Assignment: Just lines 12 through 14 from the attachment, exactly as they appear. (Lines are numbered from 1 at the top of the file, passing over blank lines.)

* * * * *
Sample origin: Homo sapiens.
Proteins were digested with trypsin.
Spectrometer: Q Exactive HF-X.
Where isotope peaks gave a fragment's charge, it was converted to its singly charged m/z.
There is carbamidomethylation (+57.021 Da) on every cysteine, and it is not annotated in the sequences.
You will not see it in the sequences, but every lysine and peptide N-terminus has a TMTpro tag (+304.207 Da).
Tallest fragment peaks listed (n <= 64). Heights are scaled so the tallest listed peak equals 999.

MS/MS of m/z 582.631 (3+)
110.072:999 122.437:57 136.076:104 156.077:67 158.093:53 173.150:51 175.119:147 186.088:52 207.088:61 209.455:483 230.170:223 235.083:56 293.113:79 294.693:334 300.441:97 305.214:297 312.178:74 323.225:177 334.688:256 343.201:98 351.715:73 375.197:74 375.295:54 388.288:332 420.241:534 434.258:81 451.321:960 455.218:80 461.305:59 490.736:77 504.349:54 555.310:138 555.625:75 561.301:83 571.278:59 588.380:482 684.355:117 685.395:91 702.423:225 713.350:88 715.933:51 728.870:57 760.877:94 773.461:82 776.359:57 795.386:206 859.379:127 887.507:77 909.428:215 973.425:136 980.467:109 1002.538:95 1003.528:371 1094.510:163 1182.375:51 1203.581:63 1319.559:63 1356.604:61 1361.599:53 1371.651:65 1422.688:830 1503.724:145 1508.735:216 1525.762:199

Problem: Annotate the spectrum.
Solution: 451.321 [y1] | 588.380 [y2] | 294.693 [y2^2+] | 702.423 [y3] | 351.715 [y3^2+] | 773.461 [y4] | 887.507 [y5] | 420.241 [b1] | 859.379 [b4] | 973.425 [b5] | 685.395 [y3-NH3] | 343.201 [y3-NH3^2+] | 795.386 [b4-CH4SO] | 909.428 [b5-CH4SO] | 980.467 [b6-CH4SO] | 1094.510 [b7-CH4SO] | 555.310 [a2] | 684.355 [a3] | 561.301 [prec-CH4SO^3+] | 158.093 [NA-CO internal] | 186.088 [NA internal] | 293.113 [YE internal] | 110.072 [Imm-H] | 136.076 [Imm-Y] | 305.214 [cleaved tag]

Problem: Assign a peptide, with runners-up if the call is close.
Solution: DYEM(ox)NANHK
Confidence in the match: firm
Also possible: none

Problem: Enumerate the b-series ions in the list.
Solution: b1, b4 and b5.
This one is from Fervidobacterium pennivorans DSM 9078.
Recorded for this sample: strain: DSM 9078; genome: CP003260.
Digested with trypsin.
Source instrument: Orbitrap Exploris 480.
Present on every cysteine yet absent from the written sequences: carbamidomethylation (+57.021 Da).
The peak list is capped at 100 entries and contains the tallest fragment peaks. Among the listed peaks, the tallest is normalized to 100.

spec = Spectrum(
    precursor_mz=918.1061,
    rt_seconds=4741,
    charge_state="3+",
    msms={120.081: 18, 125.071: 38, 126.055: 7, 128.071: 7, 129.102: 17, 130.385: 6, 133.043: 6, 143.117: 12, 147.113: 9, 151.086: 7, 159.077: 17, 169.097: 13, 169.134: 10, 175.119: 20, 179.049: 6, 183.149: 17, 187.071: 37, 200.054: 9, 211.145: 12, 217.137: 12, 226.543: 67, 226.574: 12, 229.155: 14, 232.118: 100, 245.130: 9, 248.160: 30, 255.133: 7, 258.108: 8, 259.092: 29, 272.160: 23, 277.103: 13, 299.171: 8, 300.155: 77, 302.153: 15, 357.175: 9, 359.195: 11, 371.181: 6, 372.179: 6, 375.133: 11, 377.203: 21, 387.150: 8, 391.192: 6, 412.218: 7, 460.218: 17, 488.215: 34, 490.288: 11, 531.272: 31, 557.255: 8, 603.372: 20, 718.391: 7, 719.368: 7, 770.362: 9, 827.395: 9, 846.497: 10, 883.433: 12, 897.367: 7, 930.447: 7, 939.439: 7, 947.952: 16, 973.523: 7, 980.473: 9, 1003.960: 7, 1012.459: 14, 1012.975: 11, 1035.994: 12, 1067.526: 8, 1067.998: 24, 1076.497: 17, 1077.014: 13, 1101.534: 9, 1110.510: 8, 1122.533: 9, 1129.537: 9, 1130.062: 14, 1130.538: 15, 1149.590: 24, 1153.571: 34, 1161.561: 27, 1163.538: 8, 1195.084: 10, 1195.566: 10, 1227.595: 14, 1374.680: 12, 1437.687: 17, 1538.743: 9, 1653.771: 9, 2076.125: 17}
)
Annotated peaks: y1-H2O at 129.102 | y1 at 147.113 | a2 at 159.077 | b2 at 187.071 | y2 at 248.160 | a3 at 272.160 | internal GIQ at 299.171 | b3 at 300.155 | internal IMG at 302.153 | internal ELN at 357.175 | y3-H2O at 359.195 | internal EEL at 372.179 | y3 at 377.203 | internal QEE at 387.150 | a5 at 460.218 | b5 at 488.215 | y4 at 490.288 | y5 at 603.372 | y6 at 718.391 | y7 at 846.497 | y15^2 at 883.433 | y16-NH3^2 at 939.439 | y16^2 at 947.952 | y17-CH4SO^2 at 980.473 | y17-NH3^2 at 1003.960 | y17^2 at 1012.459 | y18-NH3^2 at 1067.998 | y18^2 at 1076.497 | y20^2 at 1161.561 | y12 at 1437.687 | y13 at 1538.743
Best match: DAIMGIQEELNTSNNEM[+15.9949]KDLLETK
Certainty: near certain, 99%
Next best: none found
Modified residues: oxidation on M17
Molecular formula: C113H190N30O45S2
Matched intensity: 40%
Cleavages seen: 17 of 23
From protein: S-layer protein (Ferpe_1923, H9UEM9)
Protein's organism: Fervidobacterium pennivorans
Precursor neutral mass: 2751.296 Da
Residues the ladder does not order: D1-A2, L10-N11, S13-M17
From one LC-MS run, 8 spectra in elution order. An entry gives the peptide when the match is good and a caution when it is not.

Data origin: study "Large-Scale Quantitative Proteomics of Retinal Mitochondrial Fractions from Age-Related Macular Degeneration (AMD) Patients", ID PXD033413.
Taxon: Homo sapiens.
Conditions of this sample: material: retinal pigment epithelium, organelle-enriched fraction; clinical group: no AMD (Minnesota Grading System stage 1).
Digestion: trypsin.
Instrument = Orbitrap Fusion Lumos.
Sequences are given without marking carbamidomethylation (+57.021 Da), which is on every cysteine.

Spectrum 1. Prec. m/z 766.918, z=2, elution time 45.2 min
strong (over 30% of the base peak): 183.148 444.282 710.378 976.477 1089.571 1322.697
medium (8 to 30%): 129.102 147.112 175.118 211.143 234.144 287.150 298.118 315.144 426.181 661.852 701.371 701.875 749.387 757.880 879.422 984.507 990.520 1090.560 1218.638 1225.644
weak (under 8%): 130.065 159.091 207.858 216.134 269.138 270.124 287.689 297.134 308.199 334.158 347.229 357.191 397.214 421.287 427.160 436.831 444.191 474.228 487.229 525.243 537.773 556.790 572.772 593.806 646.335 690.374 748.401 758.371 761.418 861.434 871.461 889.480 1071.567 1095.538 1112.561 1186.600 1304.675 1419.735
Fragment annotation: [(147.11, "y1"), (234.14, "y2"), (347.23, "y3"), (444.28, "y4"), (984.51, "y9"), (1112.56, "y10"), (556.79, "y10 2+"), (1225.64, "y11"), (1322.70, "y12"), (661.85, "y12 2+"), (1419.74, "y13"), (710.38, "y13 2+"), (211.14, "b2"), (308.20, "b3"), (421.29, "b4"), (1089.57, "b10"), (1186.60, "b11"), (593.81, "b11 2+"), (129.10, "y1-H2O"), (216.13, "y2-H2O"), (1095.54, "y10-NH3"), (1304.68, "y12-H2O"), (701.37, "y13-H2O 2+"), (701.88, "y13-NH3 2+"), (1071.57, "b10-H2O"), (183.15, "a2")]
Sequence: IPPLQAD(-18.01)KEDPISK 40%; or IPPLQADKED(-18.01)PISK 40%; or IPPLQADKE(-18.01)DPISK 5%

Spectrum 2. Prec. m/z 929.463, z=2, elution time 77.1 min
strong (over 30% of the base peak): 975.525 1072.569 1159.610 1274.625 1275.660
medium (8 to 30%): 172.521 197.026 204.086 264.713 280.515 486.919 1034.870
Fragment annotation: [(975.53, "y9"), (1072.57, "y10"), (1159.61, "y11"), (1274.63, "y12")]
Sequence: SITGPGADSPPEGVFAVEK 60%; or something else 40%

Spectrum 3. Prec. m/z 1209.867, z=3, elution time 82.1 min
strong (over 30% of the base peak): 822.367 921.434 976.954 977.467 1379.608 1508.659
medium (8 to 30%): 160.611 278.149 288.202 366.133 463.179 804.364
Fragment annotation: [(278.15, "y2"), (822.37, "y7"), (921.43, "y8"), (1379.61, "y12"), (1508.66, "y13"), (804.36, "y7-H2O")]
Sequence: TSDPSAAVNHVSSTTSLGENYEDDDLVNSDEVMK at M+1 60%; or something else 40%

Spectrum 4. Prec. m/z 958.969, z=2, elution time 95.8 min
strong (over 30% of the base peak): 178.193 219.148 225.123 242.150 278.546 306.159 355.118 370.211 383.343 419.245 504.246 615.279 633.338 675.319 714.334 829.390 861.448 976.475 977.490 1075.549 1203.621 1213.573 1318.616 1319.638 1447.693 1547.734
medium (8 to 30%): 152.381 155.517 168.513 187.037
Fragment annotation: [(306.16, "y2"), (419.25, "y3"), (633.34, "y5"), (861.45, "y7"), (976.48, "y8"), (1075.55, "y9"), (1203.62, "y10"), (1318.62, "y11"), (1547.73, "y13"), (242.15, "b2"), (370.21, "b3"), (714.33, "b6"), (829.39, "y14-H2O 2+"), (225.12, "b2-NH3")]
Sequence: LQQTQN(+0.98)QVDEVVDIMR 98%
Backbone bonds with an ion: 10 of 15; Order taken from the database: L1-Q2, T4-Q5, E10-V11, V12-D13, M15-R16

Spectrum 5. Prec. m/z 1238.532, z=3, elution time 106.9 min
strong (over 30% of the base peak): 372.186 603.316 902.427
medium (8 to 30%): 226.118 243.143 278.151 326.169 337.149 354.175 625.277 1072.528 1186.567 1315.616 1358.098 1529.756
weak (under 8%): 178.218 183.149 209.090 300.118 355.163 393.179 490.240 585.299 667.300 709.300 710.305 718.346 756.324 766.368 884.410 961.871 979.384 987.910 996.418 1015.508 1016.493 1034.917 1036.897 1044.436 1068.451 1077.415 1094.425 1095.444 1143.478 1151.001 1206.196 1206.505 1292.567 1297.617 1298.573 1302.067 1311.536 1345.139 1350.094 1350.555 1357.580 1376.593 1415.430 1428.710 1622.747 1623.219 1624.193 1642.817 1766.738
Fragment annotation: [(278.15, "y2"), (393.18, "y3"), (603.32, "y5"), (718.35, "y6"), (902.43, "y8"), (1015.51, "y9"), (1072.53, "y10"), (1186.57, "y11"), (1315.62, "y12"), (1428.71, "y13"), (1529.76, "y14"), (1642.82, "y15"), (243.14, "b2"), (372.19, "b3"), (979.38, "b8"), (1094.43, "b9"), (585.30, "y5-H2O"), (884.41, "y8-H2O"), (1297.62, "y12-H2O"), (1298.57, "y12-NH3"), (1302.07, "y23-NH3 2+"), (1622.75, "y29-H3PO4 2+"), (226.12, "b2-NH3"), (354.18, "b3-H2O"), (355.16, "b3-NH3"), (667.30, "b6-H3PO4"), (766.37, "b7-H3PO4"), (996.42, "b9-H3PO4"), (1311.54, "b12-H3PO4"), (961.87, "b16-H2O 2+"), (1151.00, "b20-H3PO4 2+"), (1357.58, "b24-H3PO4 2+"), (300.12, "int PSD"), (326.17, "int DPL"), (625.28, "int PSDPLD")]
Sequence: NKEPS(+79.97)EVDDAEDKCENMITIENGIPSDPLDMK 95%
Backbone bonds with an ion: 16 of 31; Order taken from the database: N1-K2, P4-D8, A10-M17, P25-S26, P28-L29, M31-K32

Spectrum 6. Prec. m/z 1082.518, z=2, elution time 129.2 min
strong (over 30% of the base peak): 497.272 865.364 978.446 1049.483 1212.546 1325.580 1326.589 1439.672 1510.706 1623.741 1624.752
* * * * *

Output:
Problem: Assign a peptide, with runners-up if the call is close.
Solution: DYEM(ox)NANHK
Confidence in the match: firm